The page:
Advertisement

Introduction: Qualitative Research Methods in Empirical Social Sciences Studies—Young Scholars’ Perspectives and Experiences

  • Kwok Kuen TsangEmail author
  • Dian Liu
  • Yanbi Hong
Chapter

Abstract

Positivism is a dominant ideology in social sciences research. It assumes that the social world is an objectively and externally existing object. Therefore, patterns of social world are waiting for us as researchers to discover, predict, and even control. In order to achieve these, positivists suggest we investigate the social world applying scientific methods, which are value-free, objective, and with structured strategies and procedures of inquires similar to those applied in natural sciences. By using scientific methods, positivists believe that researchers can discover the social world and find out the truth. In social sciences, due to the long-term ideology emphasizing the statistical measurements in empirical studies, quantitative research methods have long been favored.

References

  1. Amos, H. J. (2002). Doing qualitative research in education settings. Albany: Stat University of New York Press.Google Scholar
  2. Babbie, E. (2015). The practice of social research (15th ed.). Belmont: Thomson Wadsworth.Google Scholar
  3. Bryman, A. (2004). Quantity and quality in social research. London: Routledge.Google Scholar
  4. Creswell, J. W. (2007). Qualitative inquiry & research design: Choosing among five approaches (2nd ed.). Thousand Oaks: Sage Publications.Google Scholar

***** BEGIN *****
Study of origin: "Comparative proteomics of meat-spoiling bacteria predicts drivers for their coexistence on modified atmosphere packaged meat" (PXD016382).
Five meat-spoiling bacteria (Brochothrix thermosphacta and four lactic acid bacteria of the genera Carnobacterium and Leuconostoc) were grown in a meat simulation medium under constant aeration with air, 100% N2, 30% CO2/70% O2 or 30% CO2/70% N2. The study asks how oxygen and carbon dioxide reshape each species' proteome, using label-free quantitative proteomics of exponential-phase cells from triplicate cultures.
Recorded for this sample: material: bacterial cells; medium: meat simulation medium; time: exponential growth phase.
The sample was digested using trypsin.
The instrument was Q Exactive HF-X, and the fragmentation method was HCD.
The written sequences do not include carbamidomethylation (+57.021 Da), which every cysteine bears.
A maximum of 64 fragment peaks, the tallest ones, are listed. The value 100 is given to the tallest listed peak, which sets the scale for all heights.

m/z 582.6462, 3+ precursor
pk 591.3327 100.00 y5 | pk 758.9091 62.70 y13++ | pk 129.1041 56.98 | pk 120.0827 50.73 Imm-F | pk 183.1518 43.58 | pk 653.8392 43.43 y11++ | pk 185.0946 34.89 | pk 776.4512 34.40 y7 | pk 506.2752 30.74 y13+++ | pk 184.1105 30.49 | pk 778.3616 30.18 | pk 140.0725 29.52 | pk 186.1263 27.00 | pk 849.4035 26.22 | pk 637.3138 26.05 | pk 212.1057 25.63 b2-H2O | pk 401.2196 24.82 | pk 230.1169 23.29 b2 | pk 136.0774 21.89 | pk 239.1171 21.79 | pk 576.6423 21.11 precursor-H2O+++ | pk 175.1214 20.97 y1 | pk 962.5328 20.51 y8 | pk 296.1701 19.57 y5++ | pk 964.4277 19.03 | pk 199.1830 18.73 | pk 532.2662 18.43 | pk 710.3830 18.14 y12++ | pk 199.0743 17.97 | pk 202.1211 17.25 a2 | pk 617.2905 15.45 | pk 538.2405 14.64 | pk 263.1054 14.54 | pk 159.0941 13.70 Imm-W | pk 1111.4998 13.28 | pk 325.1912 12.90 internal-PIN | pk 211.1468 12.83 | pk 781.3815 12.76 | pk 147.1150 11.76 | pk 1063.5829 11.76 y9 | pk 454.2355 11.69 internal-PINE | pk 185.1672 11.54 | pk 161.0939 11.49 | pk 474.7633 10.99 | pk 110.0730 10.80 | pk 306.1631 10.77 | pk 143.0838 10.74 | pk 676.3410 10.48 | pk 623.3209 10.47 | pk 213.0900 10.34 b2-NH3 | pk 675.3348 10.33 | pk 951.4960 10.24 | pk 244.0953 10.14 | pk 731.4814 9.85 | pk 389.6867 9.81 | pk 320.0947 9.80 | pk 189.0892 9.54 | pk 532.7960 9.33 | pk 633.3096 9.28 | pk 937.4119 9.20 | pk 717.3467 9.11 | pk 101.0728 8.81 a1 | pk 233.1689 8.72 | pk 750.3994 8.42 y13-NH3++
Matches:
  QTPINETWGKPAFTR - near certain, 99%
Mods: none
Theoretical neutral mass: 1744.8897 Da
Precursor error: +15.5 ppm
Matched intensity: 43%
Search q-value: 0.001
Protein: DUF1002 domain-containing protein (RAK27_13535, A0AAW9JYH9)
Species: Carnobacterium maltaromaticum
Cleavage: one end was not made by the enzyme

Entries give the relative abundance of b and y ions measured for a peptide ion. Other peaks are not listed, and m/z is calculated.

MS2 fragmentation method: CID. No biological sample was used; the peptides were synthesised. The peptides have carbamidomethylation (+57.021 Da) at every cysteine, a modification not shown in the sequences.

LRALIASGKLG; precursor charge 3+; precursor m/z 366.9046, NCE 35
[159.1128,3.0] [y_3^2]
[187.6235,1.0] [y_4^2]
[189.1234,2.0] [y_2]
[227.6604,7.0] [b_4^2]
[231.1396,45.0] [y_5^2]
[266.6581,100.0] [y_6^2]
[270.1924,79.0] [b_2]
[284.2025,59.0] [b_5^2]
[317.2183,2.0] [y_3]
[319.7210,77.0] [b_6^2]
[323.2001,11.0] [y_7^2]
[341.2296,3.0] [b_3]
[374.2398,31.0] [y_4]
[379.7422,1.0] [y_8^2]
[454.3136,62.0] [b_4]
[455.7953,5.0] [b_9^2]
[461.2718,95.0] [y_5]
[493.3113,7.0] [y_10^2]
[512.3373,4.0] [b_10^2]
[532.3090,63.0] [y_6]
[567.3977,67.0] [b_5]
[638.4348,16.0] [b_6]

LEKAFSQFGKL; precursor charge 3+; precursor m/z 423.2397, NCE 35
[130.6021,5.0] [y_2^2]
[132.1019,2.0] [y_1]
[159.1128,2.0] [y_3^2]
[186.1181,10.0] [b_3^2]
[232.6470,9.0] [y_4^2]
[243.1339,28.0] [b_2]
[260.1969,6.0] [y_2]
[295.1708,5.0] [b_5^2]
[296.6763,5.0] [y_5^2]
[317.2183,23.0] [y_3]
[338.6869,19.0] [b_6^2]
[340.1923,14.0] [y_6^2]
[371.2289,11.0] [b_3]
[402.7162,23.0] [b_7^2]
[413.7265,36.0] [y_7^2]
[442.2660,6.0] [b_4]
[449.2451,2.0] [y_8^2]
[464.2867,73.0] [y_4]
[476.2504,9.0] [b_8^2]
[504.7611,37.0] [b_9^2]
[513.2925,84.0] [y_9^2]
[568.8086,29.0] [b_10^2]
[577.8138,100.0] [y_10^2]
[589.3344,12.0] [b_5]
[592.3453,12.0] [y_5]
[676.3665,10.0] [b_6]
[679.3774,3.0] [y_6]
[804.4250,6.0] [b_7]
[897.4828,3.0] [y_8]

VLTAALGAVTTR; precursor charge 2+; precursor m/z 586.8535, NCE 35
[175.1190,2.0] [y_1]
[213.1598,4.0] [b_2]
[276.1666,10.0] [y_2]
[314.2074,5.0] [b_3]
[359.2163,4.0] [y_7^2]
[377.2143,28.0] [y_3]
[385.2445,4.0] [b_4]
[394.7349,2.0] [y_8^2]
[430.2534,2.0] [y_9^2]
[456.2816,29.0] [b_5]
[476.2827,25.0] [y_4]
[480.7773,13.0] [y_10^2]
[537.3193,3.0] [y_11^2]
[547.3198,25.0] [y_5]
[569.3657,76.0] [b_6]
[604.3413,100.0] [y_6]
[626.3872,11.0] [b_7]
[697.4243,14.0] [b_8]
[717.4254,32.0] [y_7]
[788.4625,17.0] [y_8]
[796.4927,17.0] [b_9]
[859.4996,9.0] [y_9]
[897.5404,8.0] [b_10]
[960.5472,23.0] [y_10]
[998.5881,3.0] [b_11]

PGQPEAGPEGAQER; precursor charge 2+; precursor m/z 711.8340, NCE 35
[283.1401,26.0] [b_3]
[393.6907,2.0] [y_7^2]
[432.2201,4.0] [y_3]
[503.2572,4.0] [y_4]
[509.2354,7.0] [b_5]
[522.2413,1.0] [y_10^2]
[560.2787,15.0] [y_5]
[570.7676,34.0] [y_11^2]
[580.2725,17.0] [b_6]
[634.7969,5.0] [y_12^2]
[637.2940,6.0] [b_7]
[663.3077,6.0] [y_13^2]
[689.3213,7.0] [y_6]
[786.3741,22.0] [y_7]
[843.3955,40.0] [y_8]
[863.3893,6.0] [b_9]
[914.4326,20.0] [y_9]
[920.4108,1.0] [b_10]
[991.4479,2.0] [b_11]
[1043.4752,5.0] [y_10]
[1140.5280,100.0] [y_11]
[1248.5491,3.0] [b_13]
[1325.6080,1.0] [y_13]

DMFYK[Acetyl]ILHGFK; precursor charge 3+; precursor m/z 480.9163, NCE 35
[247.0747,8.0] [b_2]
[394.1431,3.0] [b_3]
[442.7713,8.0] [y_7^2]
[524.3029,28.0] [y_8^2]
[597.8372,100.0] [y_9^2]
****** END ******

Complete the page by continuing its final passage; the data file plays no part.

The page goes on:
5. Denzin, N. K., & Lincoln, Y. S. (1994). Introduction: Entering the field of qualitative research. In N. K. Denzin & Y. S. Lincoln (Eds.), Handbook of qualitative research (pp. 1–18). Thousand Oaks: Sage Publications.Google Scholar
  6. Esterberg, K. G. (2002). Qualitative methods in social research. Boston: McGraw-Hill.Google Scholar
  7. Knoblauch, H. (2013). Qualitative methods at the crossroads: Recent developments in interpretive social research. Forum: Qualitative Social Research, 14(3), Article 12. http://www.qualitative-research.net/index.php/fqs/article/view/2063.
  8. Rennie, D. L., Watson, K. D., & Monteiro, A. M. (2002). The rise of qualitative research in psychology. Canadian Psychology, 43(3), 179–189.CrossRefGoogle Scholar
  9. Savin-Baden, M., & Major, C. H. (2010). Introduction: The uncertanity of wisdom. In M. Savin-Baden & C. H. Major (Eds.), New approahces to qualitative research: Wisdom and uncertainty (pp. 1–5). London: Routledge.CrossRefGoogle Scholar

Copyright information

© Springer Nature Singapore Pte Ltd. 2019

Authors and Affiliations

  1. 1.College of Educational Administration, Faculty of EducationBeijing Normal UniversityBeijingChina
  2. 2.Department of Media and Social Sciences, Faculty of Social SciencesUniversity of StavangerStavangerNorway
  3. 3.Department of Sociology, School of HumanitiesSoutheast UniversityNanjingChina

Personalised recommendations